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Principals: Loss of 3 reading coaches will hurt
3 Decatur middle schools to lose math coaches also

By Bayne Hughes
DAILY Education Writer

hughes@decaturdaily.com 340-2432

Decatur's three middle school principals are bemoaning the possible loss of reading coaches to budget cuts.

The combination of the Decatur City Council not reauthorizing a $640,000 allotment and projected increases in salaries and benefits left the school system seeking about $2.5 million in cuts.

Superintendent Sam Houston said he had to cut three middle school reading coaches, saving $183,842, and two elementary math coaches because he must make personnel decisions in May. A nontenured teacher automatically gets a contract renewal if she doesn't receive notification before the last day of school.

"The combination of the salary and benefits increases and not getting a commitment from the council was a double whammy," Houston said.

The school board will hold a called meeting today at 4 p.m. to focus on these end-of-the-year personnel issues.

The principals hope the City Council will change its position. They urged Houston to find alternative cuts, but they're almost resigned to the losses.

'Almost inevitable'

"We voiced our position, but, right now, without the support of the City Council, it's almost inevitable," Brookhaven Principal Larry Collier said. "It's not a matter of jumping up and down to get the money. It's a done deal."

Oak Park Principal Linda McLain called the decision "devastating and disappointing."

Cedar Ridge Principal Beth Lacy is worried that her school's writing scores will fall after increases in five out of six years.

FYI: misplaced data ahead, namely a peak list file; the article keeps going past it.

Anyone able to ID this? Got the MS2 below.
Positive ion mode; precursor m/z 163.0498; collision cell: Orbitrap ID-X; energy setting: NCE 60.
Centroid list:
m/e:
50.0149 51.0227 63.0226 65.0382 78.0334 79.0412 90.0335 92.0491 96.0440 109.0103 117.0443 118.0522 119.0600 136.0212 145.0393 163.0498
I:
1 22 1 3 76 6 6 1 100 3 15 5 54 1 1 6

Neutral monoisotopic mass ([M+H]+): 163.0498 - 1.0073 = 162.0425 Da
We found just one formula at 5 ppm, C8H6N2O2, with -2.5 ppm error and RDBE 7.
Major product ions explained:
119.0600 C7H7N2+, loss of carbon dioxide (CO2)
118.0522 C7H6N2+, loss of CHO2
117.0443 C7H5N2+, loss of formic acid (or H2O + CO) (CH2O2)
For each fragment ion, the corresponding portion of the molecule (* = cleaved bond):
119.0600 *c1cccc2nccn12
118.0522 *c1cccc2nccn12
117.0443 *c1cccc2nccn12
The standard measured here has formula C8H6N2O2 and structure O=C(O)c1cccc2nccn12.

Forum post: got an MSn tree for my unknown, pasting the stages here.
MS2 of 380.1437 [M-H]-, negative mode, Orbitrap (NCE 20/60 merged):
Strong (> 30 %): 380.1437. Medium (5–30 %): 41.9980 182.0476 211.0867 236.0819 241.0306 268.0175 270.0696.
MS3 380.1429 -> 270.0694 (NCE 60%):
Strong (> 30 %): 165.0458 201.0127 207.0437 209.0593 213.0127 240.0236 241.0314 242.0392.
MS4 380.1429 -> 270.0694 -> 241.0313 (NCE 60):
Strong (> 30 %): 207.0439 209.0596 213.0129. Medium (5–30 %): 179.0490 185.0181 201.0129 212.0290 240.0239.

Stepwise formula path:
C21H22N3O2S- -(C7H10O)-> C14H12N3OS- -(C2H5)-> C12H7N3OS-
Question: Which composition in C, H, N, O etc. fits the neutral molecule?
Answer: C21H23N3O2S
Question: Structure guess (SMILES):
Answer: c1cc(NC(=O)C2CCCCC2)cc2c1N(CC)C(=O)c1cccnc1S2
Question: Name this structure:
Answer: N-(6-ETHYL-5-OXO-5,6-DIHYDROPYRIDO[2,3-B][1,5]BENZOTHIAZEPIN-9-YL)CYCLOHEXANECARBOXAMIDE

The school's writing scores went from 36 percent (scoring at or above grade level) in 1999 to 80 percent for 2005, a rise that Lacy attributed to the Alabama Reading Initiative. In 2003, the scores dropped when two language arts teachers were on sick leave and the reading coach was part time during the first semester.

"We believe in this program so much that I hate for us to step backward," Lacy said.

Collier said his proof that the program works is that 64 percent of his students scored at or above grade level in writing while 76 percent qualify for the federal free or reduced-price lunch program. Only 14 percent of Cedar Ridge's students qualify for the lunch program.

"Considering our poverty level, we've done pretty well," Collier said.

No accurate measure

Oak Park, just completing its second year in ARI, does not have an accurate measure of the program's effectiveness, McLain said.

According to the principals, reading coaches work with struggling readers; lead professional development; provide curriculum support; and work with teachers and students in the classroom.

Lacy compared eliminating the reading coaches to taking a coach off a basketball team that won a state championship.

"You're not going to send them out on the basketball court without a coach the next year just because they've had good training," she said.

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